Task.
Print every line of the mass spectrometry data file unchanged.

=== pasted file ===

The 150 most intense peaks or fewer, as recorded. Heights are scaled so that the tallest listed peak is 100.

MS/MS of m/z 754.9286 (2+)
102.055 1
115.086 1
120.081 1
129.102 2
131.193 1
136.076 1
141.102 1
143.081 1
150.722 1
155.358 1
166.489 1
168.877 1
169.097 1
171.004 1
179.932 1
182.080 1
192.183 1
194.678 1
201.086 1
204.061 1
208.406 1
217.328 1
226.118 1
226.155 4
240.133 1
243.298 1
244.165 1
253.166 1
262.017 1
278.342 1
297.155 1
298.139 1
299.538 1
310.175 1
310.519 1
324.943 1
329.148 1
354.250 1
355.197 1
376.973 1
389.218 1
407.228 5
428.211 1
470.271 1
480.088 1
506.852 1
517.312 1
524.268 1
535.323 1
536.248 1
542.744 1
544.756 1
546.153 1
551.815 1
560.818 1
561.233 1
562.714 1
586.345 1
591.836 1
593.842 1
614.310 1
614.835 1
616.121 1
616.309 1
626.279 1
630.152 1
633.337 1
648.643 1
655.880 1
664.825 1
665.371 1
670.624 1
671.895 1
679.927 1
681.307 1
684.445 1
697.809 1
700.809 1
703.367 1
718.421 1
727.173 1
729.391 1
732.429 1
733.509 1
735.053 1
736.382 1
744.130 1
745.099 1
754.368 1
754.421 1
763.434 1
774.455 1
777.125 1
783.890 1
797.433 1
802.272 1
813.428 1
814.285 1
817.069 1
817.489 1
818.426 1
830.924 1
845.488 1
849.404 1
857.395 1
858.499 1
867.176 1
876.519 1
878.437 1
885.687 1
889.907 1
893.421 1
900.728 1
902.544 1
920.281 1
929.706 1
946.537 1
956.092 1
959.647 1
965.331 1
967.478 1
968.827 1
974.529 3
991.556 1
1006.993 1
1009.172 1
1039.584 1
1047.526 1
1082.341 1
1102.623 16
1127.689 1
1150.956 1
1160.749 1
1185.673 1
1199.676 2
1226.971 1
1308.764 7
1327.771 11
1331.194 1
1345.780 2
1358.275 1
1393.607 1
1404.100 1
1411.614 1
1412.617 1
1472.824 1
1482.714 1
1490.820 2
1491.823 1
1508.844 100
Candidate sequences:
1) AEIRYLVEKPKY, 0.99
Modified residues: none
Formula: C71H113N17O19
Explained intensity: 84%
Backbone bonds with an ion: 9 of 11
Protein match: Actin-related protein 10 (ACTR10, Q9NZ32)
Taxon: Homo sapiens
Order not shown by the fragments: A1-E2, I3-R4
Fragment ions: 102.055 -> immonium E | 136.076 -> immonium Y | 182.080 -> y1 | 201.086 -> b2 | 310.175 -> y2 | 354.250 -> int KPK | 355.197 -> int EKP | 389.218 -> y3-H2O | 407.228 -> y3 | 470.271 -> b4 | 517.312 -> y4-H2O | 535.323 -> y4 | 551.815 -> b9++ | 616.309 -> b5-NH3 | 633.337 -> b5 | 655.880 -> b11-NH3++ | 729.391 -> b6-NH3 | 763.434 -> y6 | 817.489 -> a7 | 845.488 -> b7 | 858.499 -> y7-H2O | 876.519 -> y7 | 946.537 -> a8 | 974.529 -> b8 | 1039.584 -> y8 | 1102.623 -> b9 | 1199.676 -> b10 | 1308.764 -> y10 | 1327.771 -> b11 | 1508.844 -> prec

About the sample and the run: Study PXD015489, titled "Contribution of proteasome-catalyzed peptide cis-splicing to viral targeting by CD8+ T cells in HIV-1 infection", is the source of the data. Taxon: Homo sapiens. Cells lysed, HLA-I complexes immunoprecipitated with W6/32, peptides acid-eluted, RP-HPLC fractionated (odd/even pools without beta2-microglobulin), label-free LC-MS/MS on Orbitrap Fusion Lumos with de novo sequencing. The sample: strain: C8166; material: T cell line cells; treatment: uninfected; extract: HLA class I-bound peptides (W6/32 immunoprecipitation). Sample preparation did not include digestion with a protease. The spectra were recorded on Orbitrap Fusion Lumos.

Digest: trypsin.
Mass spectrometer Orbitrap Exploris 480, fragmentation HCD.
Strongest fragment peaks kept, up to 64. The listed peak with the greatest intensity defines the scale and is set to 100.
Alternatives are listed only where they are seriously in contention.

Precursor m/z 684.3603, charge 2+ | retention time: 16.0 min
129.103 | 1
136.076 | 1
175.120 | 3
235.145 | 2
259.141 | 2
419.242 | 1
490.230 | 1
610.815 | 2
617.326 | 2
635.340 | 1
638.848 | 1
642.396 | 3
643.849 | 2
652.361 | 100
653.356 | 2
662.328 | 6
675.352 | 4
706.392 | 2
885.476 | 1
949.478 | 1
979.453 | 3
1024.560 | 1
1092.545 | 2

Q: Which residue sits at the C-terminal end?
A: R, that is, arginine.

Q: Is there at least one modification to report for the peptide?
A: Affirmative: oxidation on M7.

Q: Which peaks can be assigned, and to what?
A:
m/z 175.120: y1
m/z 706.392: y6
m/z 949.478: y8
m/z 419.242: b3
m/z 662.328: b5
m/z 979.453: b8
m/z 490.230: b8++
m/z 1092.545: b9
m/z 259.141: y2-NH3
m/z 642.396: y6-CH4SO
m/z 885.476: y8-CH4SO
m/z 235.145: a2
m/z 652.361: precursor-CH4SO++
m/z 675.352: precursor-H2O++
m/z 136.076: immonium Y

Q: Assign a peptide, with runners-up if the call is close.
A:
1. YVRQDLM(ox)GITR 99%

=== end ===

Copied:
The 150 most intense peaks or fewer, as recorded. Heights are scaled so that the tallest listed peak is 100.

MS/MS of m/z 754.9286 (2+)
102.055 1
115.086 1
120.081 1
129.102 2
131.193 1
136.076 1
141.102 1
143.081 1
150.722 1
155.358 1
166.489 1
168.877 1
169.097 1
171.004 1
179.932 1
182.080 1
192.183 1
194.678 1
201.086 1
204.061 1
208.406 1
217.328 1
226.118 1
226.155 4
240.133 1
243.298 1
244.165 1
253.166 1
262.017 1
278.342 1
297.155 1
298.139 1
299.538 1
310.175 1
310.519 1
324.943 1
329.148 1
354.250 1
355.197 1
376.973 1
389.218 1
407.228 5
428.211 1
470.271 1
480.088 1
506.852 1
517.312 1
524.268 1
535.323 1
536.248 1
542.744 1
544.756 1
546.153 1
551.815 1
560.818 1
561.233 1
562.714 1
586.345 1
591.836 1
593.842 1
614.310 1
614.835 1
616.121 1
616.309 1
626.279 1
630.152 1
633.337 1
648.643 1
655.880 1
664.825 1
665.371 1
670.624 1
671.895 1
679.927 1
681.307 1
684.445 1
697.809 1
700.809 1
703.367 1
718.421 1
727.173 1
729.391 1
732.429 1
733.509 1
735.053 1
736.382 1
744.130 1
745.099 1
754.368 1
754.421 1
763.434 1
774.455 1
777.125 1
783.890 1
797.433 1
802.272 1
813.428 1
814.285 1
817.069 1
817.489 1
818.426 1
830.924 1
845.488 1
849.404 1
857.395 1
858.499 1
867.176 1
876.519 1
878.437 1
885.687 1
889.907 1
893.421 1
900.728 1
902.544 1
920.281 1
929.706 1
946.537 1
956.092 1
959.647 1
965.331 1
967.478 1
968.827 1
974.529 3
991.556 1
1006.993 1
1009.172 1
1039.584 1
1047.526 1
1082.341 1
1102.623 16
1127.689 1
1150.956 1
1160.749 1
1185.673 1
1199.676 2
1226.971 1
1308.764 7
1327.771 11
1331.194 1
1345.780 2
1358.275 1
1393.607 1
1404.100 1
1411.614 1
1412.617 1
1472.824 1
1482.714 1
1490.820 2
1491.823 1
1508.844 100
Candidate sequences:
1) AEIRYLVEKPKY, 0.99
Modified residues: none
Formula: C71H113N17O19
Explained intensity: 84%
Backbone bonds with an ion: 9 of 11
Protein match: Actin-related protein 10 (ACTR10, Q9NZ32)
Taxon: Homo sapiens
Order not shown by the fragments: A1-E2, I3-R4
Fragment ions: 102.055 -> immonium E | 136.076 -> immonium Y | 182.080 -> y1 | 201.086 -> b2 | 310.175 -> y2 | 354.250 -> int KPK | 355.197 -> int EKP | 389.218 -> y3-H2O | 407.228 -> y3 | 470.271 -> b4 | 517.312 -> y4-H2O | 535.323 -> y4 | 551.815 -> b9++ | 616.309 -> b5-NH3 | 633.337 -> b5 | 655.880 -> b11-NH3++ | 729.391 -> b6-NH3 | 763.434 -> y6 | 817.489 -> a7 | 845.488 -> b7 | 858.499 -> y7-H2O | 876.519 -> y7 | 946.537 -> a8 | 974.529 -> b8 | 1039.584 -> y8 | 1102.623 -> b9 | 1199.676 -> b10 | 1308.764 -> y10 | 1327.771 -> b11 | 1508.844 -> prec

About the sample and the run: Study PXD015489, titled "Contribution of proteasome-catalyzed peptide cis-splicing to viral targeting by CD8+ T cells in HIV-1 infection", is the source of the data. Taxon: Homo sapiens. Cells lysed, HLA-I complexes immunoprecipitated with W6/32, peptides acid-eluted, RP-HPLC fractionated (odd/even pools without beta2-microglobulin), label-free LC-MS/MS on Orbitrap Fusion Lumos with de novo sequencing. The sample: strain: C8166; material: T cell line cells; treatment: uninfected; extract: HLA class I-bound peptides (W6/32 immunoprecipitation). Sample preparation did not include digestion with a protease. The spectra were recorded on Orbitrap Fusion Lumos.

Digest: trypsin.
Mass spectrometer Orbitrap Exploris 480, fragmentation HCD.
Strongest fragment peaks kept, up to 64. The listed peak with the greatest intensity defines the scale and is set to 100.
Alternatives are listed only where they are seriously in contention.

Precursor m/z 684.3603, charge 2+ | retention time: 16.0 min
129.103 | 1
136.076 | 1
175.120 | 3
235.145 | 2
259.141 | 2
419.242 | 1
490.230 | 1
610.815 | 2
617.326 | 2
635.340 | 1
638.848 | 1
642.396 | 3
643.849 | 2
652.361 | 100
653.356 | 2
662.328 | 6
675.352 | 4
706.392 | 2
885.476 | 1
949.478 | 1
979.453 | 3
1024.560 | 1
1092.545 | 2

Q: Which residue sits at the C-terminal end?
A: R, that is, arginine.

Q: Is there at least one modification to report for the peptide?
A: Affirmative: oxidation on M7.

Q: Which peaks can be assigned, and to what?
A:
m/z 175.120: y1
m/z 706.392: y6
m/z 949.478: y8
m/z 419.242: b3
m/z 662.328: b5
m/z 979.453: b8
m/z 490.230: b8++
m/z 1092.545: b9
m/z 259.141: y2-NH3
m/z 642.396: y6-CH4SO
m/z 885.476: y8-CH4SO
m/z 235.145: a2
m/z 652.361: precursor-CH4SO++
m/z 675.352: precursor-H2O++
m/z 136.076: immonium Y

Q: Assign a peptide, with runners-up if the call is close.
A:
1. YVRQDLM(ox)GITR 99%